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[printable version]  [offline version]offline version generated on 14-Dec-2019 22:12 UTC


What's the relationship between RTSC and the XDCtools product

Think of RTSC as an ever-expanding "space" populated with target-content—managed packages of spec'd modules—supported with host-based tooling used throughout the software life-cycle. Taking this perspective, the XDCtools product lies at RTSC's point-of-origin, providing the necessary foundational elements for others to fill the RTSC space with target-content as well as additional tooling.


Language support.  Virtually everything in XDCtools—and by extension, RTSC—starts with the XDCspec language. The XDCtools product itself includes an XDCspec translator used to first parse source files and then (among other things) to generate corresponding C headers as well as documentation for the client programmer.

XDCtools likewise delivers the XDCscript meta-language, integrated more closely with XDCspec through an extended version of Rhino/JavaScript also shipped with the product; besides relying heavily on XDCscript to support the build/release/deploy cycle of RTSC packages as well as the configure/execute/analyze cycle of RTSC programs, XDCtools encourages use of the XDCscript meta-language as a general-purpose scripting engine that leverages the power and familiarity of JavaScript.

As for C itself, the XDCtools product does not necessarily bundle any particular compiler tool-chain(s); indeed, the XDCtools can interoperate with any ANSI C compiler. At the same time, the product does include knowledge of literally dozens of different C compilers from multiple vendors—so-called RTSC targets, which are actually spec'd XDCspec metaonly modules coupled with a XDCscript implementation which (with only modest effort) anyone could develop and deliver in their own package.

Core packages.  Moving up a level in the figure, the bulk of XDCtools comprises over a hundred packages containing even more modules/interfaces that broadly fall into three major groups:

  • packages with metaonly modules/interfaces that themselves support the general build/release/deploy life-cycle of other RTSC packages; just as many contemporary programming environments bootstrap themselves (e.g., all of Java is Java classes), RTSC packages are ultimately managed through other well-known RTSC packages that lie at the core of XDCtools.

  • packages with metaonly modules/interfaces that support the general configure/execute/analyze life-cycle of RTSC programs; here again, XDCtools builds upon itself through special XDCscript meta-content that in turn drives the design-time synthesis and run-time analysis of target-content elements in executable programs.

  • packages with target modules/interfaces that provide a first layer of run-time support for C programs containing other RTSC modules; portable across all targets, these modules augment the standard C runtime library with better embedded support for pluggable memory allocators, event logging and error handling, entry/exit of critical sections, as well as overall program startup/shutdown.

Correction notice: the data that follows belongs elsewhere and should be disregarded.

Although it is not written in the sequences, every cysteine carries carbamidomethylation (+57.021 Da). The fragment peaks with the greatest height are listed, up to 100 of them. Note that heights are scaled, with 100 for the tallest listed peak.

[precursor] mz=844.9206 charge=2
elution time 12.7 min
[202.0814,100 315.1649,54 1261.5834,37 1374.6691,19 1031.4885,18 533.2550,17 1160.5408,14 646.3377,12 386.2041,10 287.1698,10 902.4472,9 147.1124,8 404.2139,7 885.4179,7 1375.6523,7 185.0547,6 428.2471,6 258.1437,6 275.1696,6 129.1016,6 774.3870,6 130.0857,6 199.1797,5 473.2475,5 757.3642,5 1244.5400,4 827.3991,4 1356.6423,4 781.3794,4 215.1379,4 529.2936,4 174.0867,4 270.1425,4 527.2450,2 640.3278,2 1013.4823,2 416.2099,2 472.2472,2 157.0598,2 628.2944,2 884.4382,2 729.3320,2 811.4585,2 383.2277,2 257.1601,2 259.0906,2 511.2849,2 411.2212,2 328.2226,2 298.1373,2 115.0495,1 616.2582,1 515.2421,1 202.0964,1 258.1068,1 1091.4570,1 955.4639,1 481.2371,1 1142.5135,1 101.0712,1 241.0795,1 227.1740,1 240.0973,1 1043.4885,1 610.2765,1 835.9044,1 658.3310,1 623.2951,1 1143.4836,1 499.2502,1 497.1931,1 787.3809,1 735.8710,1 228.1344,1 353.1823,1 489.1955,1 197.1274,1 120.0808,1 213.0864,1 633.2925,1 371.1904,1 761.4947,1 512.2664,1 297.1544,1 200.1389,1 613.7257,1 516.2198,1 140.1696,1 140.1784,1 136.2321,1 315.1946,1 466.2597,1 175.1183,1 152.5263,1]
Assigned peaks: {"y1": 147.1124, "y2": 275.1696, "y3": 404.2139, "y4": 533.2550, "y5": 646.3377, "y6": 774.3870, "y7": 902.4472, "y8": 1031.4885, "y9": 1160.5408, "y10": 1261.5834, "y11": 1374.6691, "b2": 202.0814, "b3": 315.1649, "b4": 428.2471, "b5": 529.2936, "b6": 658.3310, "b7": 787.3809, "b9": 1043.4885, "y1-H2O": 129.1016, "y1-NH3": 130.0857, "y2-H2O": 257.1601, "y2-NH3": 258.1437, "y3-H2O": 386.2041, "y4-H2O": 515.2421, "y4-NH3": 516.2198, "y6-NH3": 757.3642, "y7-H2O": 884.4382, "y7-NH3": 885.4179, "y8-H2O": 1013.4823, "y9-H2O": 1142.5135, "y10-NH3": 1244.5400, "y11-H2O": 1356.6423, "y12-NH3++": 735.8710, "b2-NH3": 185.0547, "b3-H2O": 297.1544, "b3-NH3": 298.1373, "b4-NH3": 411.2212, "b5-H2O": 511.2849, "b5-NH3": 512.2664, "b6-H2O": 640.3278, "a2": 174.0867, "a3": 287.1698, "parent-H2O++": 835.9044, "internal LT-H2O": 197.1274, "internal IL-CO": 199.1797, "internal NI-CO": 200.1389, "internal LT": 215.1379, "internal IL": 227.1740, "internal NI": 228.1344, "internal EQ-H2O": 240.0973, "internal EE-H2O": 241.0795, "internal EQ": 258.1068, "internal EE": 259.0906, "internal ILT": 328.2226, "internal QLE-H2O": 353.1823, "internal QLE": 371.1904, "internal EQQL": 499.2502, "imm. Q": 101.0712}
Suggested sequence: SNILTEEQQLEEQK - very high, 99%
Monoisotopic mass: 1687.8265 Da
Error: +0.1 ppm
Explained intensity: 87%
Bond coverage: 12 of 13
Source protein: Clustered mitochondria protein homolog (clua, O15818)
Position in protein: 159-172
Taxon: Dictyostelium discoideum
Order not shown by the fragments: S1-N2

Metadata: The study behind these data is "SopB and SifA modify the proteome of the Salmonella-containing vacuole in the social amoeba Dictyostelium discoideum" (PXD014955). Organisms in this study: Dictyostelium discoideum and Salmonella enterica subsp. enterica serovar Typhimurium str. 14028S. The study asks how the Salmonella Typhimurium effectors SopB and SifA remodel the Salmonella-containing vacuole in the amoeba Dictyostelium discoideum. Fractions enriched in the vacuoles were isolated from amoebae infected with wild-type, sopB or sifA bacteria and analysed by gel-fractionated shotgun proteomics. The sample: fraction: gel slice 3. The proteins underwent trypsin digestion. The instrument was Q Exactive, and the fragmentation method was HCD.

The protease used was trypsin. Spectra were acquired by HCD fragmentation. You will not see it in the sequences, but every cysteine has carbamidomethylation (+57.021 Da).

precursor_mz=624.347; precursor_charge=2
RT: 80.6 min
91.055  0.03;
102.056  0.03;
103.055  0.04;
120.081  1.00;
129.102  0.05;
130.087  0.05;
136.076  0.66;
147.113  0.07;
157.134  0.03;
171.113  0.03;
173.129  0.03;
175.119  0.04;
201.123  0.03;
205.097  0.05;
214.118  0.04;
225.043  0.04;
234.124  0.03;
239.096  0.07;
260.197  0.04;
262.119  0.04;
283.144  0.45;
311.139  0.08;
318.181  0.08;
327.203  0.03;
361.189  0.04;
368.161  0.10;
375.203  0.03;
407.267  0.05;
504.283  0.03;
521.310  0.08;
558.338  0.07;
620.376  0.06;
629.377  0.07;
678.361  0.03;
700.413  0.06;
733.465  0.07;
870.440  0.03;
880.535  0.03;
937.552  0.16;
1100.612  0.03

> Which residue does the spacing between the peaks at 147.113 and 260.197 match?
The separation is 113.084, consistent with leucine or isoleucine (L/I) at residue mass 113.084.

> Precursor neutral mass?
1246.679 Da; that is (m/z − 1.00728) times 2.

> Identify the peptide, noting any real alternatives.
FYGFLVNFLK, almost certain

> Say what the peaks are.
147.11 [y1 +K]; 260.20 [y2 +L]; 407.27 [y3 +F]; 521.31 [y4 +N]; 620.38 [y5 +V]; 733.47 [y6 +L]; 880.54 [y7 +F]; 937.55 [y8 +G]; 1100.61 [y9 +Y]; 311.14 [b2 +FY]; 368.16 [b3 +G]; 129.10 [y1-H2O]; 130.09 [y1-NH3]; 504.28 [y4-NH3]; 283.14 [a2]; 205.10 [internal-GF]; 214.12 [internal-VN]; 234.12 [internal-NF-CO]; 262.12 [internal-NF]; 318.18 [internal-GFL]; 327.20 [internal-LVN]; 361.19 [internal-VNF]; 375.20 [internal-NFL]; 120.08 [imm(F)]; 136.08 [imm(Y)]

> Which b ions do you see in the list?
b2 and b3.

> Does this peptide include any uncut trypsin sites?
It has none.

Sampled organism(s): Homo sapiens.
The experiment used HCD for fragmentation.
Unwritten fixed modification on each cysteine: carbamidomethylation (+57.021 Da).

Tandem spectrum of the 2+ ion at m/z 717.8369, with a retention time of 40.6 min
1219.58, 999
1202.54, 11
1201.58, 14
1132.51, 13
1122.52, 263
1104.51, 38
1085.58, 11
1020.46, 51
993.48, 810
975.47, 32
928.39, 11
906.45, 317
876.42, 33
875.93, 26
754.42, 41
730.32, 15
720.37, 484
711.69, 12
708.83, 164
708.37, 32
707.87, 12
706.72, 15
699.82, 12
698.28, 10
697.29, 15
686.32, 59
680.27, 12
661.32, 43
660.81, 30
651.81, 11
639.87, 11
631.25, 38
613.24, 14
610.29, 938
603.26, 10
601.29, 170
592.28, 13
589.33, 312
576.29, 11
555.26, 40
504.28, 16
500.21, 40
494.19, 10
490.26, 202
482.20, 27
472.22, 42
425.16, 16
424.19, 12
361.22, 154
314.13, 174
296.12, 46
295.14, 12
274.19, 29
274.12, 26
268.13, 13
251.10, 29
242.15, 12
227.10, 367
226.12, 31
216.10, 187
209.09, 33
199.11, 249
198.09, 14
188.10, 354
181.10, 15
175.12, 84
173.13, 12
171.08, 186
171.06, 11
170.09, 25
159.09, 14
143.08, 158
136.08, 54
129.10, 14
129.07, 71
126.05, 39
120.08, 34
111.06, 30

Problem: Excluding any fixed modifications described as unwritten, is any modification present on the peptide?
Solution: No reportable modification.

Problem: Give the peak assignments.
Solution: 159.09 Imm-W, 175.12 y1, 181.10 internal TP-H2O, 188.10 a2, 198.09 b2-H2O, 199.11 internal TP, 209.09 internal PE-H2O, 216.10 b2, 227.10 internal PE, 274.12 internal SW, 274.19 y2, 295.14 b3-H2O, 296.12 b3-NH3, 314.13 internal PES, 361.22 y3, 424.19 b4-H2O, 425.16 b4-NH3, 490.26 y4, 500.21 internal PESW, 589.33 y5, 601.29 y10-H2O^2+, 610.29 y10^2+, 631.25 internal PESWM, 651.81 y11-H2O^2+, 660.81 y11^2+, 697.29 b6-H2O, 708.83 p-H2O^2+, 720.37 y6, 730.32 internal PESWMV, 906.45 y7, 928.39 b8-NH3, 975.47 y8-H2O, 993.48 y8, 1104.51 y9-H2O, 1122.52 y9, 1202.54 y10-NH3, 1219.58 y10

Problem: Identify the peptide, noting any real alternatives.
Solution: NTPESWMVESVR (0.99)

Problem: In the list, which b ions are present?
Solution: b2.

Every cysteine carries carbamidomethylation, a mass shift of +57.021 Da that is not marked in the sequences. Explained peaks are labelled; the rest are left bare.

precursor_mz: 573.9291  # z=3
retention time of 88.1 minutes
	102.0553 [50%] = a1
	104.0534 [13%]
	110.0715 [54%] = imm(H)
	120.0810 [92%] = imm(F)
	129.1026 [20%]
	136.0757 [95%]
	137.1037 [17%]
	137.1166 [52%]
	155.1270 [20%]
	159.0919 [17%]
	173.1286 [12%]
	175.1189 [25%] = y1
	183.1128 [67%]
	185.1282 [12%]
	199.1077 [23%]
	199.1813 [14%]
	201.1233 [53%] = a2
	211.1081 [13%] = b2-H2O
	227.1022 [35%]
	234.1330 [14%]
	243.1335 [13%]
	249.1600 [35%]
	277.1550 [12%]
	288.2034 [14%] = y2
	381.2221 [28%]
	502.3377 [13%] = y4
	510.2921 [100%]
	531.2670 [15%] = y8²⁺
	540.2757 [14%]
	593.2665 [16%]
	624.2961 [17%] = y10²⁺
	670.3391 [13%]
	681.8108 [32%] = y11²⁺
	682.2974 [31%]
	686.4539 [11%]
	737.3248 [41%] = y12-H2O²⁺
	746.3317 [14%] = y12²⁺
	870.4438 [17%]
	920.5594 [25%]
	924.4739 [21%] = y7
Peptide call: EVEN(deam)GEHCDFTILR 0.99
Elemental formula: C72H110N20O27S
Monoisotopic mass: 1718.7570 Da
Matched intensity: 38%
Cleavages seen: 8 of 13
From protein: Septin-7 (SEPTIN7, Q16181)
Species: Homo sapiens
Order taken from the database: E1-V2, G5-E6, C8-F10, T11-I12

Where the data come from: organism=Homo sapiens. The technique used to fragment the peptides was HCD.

The latter content—shipped with the XDCtools product in C source-code form, to support migration to new RTSC targets—has its origins in some of the more rudimentary elements of TI's DSP/BIOS kernel. Separating out this functionality from the kernel enables RTSC to serve a much broader class of embedded system environments. By making the XDCtools product openly and freely available (not unlike Sun's Java Runtime Environment or Microsoft's .NET Framework), we anticipate an ever-growing inventory of inter-operable third-party target content populating the world of RTSC.

TI's new System/BIOS 6.00—itself a collection of RTSC modules/interfaces delivered as RTSC packages—will simply presume the presence of the XDCtools run-time. Information about its popular predecessor—DSP/BIOS, one of the industry's most widely deployed embedded kernels—can be found here.

Essential utilities.  Finally, the XDCtools product incorporates a number of basic utilities for:

  • building and releasing packages
  • invoking other tools implemented in XDCscript
  • generating documentation from specs
  • managing package repositories
  • and so forth, as an exercise for the toolsmith

These utilities can be used directly from the command-line or else invoked through extension points within your own development environment. In some instances, we'll also include a corresponding GUI tool—delivered as a package (of course) containing metaonly modules implemented in XDCscript in concert with the Java-based (and JavaScript-friendly) Eclipse/SWT graphical environment. In other situations, we'll leave the provision of higher-level GUI tooling to others.

Here again, we see broad availability of the XDCtools as a catalyst for others contributing compatible yet complimentary tooling—not only for general-purpose use, but also to address the needs of more specialized vertical markets through integrated solutions that synergistically couple tooling and content.

[printable version]  [offline version]offline version generated on 14-Dec-2019 22:12 UTC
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